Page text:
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An Evolution of Principled Futility: The AAUP and Original Sin

By Don Eron

Abstract:

The AAUP’s founding document, the 1915 Declaration of Principles on Academic Freedom and Academic Tenure, theorizes academic tenure as the safeguard of academic freedom and codifies multiple levels of due process as the foundation of tenure. The success of the AAUP concept, reiterated and refined in the 1940 Statement of Principles on Academic Freedom and Tenure, peaked in 1975. In the forty years since, the tenure system has “all but collapsed”—a decline rooted in the 1915 and 1940 statements, both of which, to justify a unique protection for academics, sanctify the academic profession as two distinct tiers, divisible by rights and privileges. The result is that the conflicted 1915 and 1940 statements have incentivized institutions to hire part-time rather than full-time faculty. They have also stymied a succession of AAUP reports on contingency that, with increasing degrees of alarm, seek to provide part-time faculty with academic freedom protections that are substandard and self-defeating. If academic freedom is to endure, all proven faculty must have access to the same fundamental rights.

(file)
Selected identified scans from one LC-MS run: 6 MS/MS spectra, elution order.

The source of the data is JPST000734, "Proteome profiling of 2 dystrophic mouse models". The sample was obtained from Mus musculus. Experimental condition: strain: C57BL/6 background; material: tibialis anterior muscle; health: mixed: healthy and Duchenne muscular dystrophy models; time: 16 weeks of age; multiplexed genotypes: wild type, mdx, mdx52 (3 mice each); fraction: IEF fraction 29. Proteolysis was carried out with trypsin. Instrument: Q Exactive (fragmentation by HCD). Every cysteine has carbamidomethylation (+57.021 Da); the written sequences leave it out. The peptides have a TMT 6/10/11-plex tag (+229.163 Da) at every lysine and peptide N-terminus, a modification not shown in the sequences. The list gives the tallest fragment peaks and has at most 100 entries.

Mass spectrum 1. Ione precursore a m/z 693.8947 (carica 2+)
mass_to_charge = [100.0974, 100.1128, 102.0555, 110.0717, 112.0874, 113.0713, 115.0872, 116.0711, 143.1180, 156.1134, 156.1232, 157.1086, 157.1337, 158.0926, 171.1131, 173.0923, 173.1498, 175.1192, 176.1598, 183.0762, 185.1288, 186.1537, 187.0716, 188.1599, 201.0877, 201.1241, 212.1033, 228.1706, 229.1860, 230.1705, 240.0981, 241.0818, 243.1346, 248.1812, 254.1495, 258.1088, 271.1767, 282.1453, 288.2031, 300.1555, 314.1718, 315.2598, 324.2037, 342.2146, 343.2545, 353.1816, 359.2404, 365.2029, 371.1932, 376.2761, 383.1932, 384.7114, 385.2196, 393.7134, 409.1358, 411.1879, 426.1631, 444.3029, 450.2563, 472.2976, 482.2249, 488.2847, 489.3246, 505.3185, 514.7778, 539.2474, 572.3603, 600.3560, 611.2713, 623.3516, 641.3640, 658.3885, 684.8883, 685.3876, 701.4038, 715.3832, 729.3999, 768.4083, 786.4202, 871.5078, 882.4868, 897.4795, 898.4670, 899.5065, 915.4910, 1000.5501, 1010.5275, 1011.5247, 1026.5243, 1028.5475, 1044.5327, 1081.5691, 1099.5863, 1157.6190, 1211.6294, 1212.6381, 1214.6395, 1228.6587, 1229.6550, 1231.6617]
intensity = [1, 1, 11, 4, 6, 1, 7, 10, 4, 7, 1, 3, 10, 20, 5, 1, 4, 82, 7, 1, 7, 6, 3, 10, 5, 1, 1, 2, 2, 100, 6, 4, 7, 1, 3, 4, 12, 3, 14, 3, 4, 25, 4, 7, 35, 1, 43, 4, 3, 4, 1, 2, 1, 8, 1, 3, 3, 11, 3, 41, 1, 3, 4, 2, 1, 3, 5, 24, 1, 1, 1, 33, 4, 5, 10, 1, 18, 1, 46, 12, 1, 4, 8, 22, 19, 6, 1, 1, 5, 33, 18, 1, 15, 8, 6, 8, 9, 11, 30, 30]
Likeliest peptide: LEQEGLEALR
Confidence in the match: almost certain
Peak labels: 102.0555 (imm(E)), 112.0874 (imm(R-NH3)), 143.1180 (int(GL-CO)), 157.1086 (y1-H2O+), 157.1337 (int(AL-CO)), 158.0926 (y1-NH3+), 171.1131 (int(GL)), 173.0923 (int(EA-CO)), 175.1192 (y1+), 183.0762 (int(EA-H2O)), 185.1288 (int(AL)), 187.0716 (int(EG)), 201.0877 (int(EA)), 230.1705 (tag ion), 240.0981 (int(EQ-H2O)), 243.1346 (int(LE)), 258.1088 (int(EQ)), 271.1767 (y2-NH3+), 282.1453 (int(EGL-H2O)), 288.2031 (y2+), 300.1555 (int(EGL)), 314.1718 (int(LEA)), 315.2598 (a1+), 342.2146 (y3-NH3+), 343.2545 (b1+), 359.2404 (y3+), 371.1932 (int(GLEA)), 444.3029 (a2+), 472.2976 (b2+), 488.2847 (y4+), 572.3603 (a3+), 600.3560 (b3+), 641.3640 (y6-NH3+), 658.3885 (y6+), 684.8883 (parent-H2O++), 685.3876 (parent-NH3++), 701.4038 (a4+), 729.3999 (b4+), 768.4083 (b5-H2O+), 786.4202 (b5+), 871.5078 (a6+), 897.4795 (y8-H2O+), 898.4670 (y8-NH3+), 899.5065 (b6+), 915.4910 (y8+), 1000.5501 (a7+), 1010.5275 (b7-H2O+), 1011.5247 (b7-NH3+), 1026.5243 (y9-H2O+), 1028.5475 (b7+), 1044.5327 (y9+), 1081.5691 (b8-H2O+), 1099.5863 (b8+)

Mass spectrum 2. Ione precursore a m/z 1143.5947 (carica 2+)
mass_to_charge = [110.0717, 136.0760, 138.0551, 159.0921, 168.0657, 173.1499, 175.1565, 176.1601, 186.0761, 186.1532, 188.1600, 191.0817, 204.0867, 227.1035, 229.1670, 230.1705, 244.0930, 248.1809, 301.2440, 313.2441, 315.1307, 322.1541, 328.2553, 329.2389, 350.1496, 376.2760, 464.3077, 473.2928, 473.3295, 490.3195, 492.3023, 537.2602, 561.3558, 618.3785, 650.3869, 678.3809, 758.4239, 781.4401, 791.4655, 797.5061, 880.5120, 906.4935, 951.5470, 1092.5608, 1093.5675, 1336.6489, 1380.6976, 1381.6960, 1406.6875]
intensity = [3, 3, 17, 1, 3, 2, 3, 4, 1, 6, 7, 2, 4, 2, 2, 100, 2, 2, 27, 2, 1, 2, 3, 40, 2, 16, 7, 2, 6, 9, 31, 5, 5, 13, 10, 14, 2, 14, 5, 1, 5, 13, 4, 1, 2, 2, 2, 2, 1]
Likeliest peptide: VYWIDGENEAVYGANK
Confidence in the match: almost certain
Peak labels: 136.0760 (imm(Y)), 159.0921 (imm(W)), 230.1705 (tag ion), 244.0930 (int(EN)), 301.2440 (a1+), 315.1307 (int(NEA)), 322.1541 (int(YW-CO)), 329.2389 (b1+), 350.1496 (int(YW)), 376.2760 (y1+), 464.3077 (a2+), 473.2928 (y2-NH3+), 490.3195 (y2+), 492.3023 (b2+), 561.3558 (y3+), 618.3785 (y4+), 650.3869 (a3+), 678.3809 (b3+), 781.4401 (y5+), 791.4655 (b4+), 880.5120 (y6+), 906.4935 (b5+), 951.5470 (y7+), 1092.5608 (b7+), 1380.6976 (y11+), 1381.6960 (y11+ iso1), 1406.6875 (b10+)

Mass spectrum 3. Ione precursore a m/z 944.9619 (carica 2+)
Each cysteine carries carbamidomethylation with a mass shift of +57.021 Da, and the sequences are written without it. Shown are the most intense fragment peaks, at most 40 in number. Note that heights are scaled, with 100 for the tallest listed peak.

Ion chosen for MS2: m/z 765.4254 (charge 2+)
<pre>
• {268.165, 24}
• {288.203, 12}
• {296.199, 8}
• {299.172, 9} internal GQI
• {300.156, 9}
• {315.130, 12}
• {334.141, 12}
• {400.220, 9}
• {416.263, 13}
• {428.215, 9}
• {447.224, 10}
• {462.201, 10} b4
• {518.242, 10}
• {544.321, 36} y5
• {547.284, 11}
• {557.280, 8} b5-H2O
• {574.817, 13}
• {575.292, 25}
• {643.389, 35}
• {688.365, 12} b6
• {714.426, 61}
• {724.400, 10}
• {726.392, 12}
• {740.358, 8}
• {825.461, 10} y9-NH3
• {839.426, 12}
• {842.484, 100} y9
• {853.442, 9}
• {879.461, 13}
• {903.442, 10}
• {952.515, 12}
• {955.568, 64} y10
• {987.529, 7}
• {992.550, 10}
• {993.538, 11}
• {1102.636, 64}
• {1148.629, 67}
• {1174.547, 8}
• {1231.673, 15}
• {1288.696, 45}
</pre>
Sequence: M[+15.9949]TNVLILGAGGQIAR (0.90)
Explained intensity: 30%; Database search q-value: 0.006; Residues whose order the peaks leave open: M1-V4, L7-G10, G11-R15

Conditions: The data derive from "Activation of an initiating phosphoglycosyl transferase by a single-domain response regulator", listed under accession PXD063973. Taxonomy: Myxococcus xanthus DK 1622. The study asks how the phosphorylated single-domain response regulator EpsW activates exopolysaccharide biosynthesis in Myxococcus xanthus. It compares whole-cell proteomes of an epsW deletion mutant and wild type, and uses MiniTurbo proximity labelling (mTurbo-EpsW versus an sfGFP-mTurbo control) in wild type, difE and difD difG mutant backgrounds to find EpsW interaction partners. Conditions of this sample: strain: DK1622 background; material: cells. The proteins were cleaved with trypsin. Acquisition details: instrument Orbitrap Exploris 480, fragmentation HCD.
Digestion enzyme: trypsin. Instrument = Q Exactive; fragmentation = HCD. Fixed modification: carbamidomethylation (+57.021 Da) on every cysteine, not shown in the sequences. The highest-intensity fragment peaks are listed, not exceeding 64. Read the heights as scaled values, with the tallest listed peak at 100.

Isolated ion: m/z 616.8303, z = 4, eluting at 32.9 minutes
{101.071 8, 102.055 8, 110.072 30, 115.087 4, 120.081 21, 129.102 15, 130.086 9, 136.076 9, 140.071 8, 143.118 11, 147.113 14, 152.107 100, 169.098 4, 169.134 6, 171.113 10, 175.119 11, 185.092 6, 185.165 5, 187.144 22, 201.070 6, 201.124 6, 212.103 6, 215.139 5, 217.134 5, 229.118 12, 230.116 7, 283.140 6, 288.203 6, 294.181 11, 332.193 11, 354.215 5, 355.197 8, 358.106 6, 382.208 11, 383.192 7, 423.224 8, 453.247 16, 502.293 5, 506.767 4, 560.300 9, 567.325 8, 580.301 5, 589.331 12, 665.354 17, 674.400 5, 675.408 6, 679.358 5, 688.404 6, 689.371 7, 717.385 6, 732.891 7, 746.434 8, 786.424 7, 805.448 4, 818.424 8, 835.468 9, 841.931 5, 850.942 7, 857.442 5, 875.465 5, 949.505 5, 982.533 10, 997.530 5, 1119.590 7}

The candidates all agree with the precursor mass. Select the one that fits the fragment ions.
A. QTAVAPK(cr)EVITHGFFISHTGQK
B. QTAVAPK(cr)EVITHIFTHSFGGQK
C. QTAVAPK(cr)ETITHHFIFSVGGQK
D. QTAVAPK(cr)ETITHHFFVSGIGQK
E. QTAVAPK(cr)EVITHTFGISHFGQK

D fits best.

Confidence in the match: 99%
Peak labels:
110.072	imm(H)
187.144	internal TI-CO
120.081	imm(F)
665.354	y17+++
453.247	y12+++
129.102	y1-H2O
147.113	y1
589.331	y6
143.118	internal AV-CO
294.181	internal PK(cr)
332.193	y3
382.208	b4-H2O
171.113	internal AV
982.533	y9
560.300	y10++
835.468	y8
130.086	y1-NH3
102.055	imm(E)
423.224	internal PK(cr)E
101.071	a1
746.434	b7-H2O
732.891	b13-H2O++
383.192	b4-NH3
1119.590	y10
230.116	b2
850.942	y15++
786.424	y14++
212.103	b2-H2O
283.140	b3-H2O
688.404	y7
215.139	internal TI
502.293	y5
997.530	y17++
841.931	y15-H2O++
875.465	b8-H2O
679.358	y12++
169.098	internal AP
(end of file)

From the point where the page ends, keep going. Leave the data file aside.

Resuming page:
View the entire article "An Evolution of Principled Futility: The AAUP and Original Sin."

Comments

As I read through Prof. Eron's detailed essay on the history of AAUP statements on contingent faculty, my academic life as "career contingent" flashed before my eyes. (I am now on year 40, having entered the academic profession as an idealistic 28-yr-old with new doctorate). I have tried to understand for many, many years how this has happened to our honorable profession, and the details regarding AAUP's contributions (or mistakes) are all here, thanks to this brilliantly researched essay. Thank you so very much for this effort!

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